Justify Shylock's demand for revenge against Antonio.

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dkaye's profile pic

dkaye | High School Teacher | (Level 3) Adjunct Educator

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In the very first scene that Shylock and Antonio appear together in The Merchant of Venice, Shylock says that in the past, Antonio has treated him cruelly because Shylock is Jewish. Shylock says Antonio called him a

misbeliever, cut-throat, dog / And spit upon my Jewish gaberdine. (I.iii)

Shylock also says that Antonio kicked him on the street like a stray dog:

[You] foot me as you spurn a stranger cur
Over your threshold! (I.iii)

I don't know about you, but being called cruel names and being spit at would make me pretty upset!

We know that what Shylock says is true, because Antonio himself confirms it. Rather than denying the name-calling and spitting, he agrees that he's done it many times before and will continue to do so. He is not appealing to Shylock to lend him money as a friend, but as an enemy.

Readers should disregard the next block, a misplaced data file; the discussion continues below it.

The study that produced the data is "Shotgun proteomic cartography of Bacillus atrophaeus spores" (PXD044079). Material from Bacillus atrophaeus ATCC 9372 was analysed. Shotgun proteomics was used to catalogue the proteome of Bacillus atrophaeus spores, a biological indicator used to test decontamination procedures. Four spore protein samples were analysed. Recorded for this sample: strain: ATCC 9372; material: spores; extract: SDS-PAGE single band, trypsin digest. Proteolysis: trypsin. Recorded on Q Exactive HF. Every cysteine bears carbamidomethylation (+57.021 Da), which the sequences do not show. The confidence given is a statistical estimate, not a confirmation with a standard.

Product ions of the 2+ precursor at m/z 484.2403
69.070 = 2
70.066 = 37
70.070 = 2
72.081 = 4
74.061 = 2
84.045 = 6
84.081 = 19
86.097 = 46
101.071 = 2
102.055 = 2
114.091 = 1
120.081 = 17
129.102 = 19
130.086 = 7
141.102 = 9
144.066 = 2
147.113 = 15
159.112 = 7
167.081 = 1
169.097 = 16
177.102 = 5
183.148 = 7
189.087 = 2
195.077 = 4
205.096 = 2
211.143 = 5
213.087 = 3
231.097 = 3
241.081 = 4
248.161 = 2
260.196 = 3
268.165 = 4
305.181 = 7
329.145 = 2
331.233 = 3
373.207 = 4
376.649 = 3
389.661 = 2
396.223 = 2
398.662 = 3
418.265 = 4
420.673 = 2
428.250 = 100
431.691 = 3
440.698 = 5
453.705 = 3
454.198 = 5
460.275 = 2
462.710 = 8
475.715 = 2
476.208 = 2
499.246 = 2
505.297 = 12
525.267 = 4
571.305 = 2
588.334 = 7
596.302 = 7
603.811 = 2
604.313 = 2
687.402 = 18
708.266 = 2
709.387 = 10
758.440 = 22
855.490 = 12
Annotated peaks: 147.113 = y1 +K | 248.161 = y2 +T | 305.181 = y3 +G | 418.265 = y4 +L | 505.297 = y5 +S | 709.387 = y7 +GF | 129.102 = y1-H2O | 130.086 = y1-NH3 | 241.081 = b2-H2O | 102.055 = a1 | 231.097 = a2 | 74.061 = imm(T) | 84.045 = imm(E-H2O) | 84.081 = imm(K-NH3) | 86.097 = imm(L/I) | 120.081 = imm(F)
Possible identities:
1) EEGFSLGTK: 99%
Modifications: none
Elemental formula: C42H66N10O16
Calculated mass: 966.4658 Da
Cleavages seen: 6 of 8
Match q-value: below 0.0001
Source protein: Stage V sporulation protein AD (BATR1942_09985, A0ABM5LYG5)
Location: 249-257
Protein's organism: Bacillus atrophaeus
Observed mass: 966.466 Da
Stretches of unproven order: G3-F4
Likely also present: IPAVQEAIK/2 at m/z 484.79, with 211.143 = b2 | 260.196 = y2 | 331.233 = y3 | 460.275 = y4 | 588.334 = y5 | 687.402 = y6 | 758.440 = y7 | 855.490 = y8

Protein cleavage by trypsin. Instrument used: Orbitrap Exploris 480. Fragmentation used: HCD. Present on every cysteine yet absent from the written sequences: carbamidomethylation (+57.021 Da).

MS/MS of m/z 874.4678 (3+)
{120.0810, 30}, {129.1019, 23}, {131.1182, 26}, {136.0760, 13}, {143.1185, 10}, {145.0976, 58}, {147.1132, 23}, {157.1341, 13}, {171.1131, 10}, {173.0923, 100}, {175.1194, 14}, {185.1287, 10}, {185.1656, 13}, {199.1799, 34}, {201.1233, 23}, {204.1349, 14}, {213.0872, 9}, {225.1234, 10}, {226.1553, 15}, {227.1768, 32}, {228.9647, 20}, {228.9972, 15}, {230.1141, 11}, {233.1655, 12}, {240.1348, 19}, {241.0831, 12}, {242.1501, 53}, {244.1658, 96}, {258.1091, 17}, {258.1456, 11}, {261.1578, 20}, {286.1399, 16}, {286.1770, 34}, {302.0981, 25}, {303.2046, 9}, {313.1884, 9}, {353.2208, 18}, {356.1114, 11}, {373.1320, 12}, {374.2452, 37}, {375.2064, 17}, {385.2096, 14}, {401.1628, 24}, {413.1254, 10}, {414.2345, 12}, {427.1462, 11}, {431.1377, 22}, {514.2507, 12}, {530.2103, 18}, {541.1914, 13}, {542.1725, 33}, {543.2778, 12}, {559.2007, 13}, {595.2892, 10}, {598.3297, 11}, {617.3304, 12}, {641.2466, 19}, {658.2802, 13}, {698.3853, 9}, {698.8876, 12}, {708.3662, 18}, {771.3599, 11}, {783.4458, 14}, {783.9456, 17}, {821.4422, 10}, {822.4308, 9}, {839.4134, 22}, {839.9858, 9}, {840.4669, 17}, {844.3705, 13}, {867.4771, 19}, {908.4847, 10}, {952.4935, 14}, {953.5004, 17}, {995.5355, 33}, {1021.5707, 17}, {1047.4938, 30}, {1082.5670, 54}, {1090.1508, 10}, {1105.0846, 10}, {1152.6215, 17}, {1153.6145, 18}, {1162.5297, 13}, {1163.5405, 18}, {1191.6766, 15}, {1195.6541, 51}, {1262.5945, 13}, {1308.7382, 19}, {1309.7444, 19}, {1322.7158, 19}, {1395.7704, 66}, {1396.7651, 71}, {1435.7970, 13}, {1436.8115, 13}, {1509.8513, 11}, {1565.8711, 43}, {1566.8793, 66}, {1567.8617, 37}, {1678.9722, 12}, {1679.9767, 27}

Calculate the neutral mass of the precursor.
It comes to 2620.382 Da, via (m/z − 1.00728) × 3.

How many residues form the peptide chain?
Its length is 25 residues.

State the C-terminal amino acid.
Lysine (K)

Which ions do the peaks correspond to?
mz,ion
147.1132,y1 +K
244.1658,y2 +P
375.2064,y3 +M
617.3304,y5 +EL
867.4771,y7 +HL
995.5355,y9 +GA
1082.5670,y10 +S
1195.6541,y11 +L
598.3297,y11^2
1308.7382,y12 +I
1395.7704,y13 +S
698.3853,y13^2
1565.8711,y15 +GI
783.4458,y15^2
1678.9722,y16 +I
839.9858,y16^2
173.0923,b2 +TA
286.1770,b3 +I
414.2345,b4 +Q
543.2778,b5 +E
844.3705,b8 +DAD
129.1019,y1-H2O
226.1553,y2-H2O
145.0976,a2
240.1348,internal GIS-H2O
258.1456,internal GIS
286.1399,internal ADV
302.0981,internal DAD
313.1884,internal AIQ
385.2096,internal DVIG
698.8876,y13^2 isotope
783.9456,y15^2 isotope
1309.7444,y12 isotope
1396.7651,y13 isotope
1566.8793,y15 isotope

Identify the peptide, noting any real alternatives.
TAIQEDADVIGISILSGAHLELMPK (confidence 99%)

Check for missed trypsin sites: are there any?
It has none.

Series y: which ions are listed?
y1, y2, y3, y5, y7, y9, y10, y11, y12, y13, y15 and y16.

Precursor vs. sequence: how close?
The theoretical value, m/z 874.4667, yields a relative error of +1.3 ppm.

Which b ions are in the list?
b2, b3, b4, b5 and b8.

muddy-mettled's profile pic

muddy-mettled | (Level 1) Valedictorian

Posted on

In my dictionary there is an example of how the word "justice" might be used:  "He's angry, and with justice."  In student guides and elsewhere we find attempts to justify Shylock's anger.  His demands, as Salerio reports, are about forfeiture, justice and his bond.  It is clear that to allow the forfeiture would be unjust.  Therefore, Shakespeare provided linguistic connections to ROMEO AND JULIET throughout the play.  One example, Romeo's "The time and my intents are savage-wild, / More fierce and more inexorable far / Than empty tigers or the roaring sea"(ROM5.3) corresponds to the following in MV:  "You may as well go stand upon the beach / And bid the main flood bat his usual height; / You may as well use question with the wolf.............inexecrable dog"(MV4.1).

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